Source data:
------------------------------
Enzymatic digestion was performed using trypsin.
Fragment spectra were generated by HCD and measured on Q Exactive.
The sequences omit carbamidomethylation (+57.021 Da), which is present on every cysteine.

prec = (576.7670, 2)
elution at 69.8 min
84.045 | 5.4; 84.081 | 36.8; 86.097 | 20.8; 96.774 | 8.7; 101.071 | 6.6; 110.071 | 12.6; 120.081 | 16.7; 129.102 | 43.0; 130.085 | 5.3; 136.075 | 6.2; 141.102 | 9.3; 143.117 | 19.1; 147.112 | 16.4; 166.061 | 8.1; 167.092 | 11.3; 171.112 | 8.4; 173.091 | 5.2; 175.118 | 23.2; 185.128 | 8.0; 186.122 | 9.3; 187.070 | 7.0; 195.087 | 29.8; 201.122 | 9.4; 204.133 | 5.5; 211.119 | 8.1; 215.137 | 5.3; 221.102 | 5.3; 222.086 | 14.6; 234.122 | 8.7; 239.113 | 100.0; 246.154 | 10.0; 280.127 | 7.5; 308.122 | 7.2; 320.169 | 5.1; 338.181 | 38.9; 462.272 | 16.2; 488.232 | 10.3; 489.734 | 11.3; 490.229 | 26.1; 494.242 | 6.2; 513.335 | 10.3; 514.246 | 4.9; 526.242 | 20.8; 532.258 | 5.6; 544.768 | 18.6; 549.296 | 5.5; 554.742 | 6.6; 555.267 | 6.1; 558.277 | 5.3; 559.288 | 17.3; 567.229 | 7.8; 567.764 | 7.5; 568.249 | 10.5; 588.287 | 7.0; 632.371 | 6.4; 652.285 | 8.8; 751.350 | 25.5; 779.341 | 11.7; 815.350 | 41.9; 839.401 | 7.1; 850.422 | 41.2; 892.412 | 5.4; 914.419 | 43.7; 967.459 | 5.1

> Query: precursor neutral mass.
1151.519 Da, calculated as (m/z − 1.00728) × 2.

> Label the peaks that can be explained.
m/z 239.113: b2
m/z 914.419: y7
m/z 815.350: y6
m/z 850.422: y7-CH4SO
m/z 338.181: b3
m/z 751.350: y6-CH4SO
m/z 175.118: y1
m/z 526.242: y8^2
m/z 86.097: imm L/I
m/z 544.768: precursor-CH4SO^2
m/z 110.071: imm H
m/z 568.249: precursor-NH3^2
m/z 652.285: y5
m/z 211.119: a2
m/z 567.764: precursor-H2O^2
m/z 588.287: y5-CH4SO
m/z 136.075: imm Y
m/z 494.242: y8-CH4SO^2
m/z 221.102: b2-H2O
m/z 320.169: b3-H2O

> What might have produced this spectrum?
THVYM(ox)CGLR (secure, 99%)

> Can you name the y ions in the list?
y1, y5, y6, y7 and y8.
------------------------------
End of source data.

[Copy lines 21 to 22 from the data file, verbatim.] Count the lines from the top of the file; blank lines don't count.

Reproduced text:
m/z 568.249: precursor-NH3^2
m/z 652.285: y5